Blueberries burst on to the British culinary scene around ten years ago, when sales of these little spheres of goodness overtook raspberries for the first time. Despite being introduced in to the UK in 1952, sales had remained at around 1000 tons per annum until around 2006, when they were discovered as a superfood. We now buy around 15000 tons a year. That’s quite an increase!
Freshly picked Blueberries bursting with possibility
Why should this be? Well for a start they taste amazing, a mix of sweet and tart, and with something unmistakably, well, blueberry. They also have a shelf life that is much longer than our native berries, so they’re a popular choice for profit driven supermarkets. Blueberries are also incredibly versatile. They are stunning on their own as a healthy snack and divine in a range of bakes, chutneys and savoury dishes. Oh, and did I mention that they’re a superfood? All in all, this little purple power pack is incredible.
- Blueberries are native to North America. They did not arrive in Europe until the 1930s.
- Blueberries contain Vitamin K which helps to build strong bones and ward off heart disease.
- They may protect against memory loss
- They can be used as a natural food dye. Legend has it that early American colonists boiled them with milk to make grey paint, according to the Produce for Better Health Foundation’s Fruits & Veggies More Matters campaign.
- The perfect blueberry should be dusty in colour
Perfect blueberries, with their dusty colouring. Don’t wash this off until you’re ready to eat them.
Blueberries are used in many ways at the Hundred House. One of the most unusual is in our Smoked Duck dish. The blueberries take the place of more traditional fruit pairings, and fulfill the role of cutting through the richness of the succulent duck in a unique way. It really is a dish to devour, and a perfect lead in to autumn dining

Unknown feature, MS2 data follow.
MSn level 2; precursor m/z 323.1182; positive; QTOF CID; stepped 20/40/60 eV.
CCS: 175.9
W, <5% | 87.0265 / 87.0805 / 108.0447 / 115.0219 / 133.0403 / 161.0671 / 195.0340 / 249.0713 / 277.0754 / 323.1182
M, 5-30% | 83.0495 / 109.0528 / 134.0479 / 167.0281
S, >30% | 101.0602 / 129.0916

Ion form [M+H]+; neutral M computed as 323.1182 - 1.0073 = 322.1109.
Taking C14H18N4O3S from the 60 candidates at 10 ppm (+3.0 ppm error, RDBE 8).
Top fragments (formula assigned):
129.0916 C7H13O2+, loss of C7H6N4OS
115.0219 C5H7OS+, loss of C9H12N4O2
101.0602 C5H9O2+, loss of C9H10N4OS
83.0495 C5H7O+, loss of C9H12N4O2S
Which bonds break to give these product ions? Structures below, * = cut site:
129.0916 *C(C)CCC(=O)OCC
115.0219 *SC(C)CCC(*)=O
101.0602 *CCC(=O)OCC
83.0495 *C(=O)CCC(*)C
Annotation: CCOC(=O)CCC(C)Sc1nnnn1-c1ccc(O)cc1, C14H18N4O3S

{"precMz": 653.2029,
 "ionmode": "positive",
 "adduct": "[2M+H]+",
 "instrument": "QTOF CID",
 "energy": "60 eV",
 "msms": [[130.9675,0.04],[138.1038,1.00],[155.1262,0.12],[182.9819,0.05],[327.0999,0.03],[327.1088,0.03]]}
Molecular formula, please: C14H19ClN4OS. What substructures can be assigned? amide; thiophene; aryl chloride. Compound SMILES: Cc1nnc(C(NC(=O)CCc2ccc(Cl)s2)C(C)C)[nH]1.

Smoked Breast of Duck, Duck Croquette, Potato Puree, Blueberry Port Wine Sauce
A new flavour for the classic pairing of duck and fruit.
This gorgeous recipe features in the Made in Shropshire recipe book which showcases delicious food from around our beautiful county.
Apple smoked Duck with Duck Croquette roast beetroot, horseradish cream and rainbow chard
Duck Confit Croquettes
(Serves 6- 10)
2 Confit Duck Legs, approximately 600g
100g Button Mushrooms
2 Teaspoons fuinely chipped French shallots
2 tablespoons Olive oil
250ml whipped cream
1 teaspoon finely chopped chives
Plain flour, for dusting breadcrumbs, for coating vegetable oil, for deep frying
- Preheat the oven to 210C (Gas 6-7).
- Warm the duck legs in the oven for 2-3 minutes. Remove the skin and finely slice, then sweat in a small frying pan over medium heat, cooking until crisp. Remove and drain on a paper towel. Debone the legs and put the meat with a small glass of water in the frying pan. Cook slowly over low heat until the liquid has evaporated. Shred meat with fork and set aside.
- Wash and finely chop the mushrooms. Place the olive oil in the frying pan with the shallots and cook until golden brown. Season generously and add the cream. Cook for 2-3 minutes, then pour into a bowl and set aside. Add the shredded duck meat, skin and chives to the mushroom mixture. Adjust seasoning to taste, cover and place in the fridge until cool.
- Beat the eggs in a bowl. Lightly flour your hands then shape small amount of the duck and mushroom mixture into croquettes by rolling between the palms of your hands. Coat in the egg then roll in the breadcrumbs. Coat again in eggs and breadcrumbs. Place in the fridge.
2 Large White Onions, peeled and chopped
2 large carrots, peeled and chopped
½ head of celery, chopped
3 garlic bulbs, split, peeled and chopped
8 allspice berries
1 tablespoon coriander seeds
1 tablespoon whole black peppercorns
1 tablespoon fennel seeds
6 bay leaves
45g coffee beans
5 litres of water
- Make the brine one day ahead. Sweat in a saucepan the vegetables and herbs together gently without colour for 15 minutes. Roasted the spices at 180c for 5 minutes in a tray. Add the herbs and spices, salt, sugar and water to the pan, bring to a simmer for 45 minutes, then chill
- Pour the brine over the duck breasts and leave overnight in the fridge. Remove duck breast from liquid, pat dry with clean cloth then smoke over apple wood for 1.5 hours in a Bradley or similar style smoker
- Place duck breast, skins side down in a dry frying pan over a low heat. Then gentle heat will render the fat from the breast and brown the skin.
- After a few minutes turn over and place in overn for 5- 8 minutes at 185C
- Rest in a warm spot for at least 6 minutes. Meanwhile bake croquettes at 185C till golden
- To serve cut croquettes in half and serve thinly sliced breast with roast beetroot, chard, potatoes puree, horseradish cream and duck jus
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